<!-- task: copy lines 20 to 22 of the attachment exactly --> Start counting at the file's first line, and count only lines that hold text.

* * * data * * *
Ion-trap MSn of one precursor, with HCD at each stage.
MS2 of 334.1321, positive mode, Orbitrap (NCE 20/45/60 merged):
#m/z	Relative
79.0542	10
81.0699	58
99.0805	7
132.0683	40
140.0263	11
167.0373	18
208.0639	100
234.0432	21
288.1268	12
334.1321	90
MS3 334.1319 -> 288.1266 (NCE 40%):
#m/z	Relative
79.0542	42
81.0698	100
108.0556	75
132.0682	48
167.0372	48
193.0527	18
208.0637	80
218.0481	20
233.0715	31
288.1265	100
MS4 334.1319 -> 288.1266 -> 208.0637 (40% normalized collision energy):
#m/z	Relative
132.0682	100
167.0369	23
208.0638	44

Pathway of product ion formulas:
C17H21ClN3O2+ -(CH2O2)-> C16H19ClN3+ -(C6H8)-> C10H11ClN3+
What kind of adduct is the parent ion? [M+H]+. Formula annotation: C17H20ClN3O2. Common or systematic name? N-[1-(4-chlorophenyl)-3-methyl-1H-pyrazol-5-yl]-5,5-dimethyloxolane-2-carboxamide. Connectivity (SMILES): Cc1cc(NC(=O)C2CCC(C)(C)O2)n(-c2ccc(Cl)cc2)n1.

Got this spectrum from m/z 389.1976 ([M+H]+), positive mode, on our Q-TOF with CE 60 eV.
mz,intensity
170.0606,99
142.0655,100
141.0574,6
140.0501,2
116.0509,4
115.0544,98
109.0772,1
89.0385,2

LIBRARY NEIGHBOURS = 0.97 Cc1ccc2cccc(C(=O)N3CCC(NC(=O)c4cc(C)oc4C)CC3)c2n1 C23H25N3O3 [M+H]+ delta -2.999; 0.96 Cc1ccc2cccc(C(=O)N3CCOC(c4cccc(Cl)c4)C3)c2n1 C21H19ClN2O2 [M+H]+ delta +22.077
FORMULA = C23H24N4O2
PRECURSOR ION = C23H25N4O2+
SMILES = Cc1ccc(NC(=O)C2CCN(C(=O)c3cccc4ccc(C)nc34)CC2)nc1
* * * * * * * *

167.0372	48
193.0527	18
208.0637	80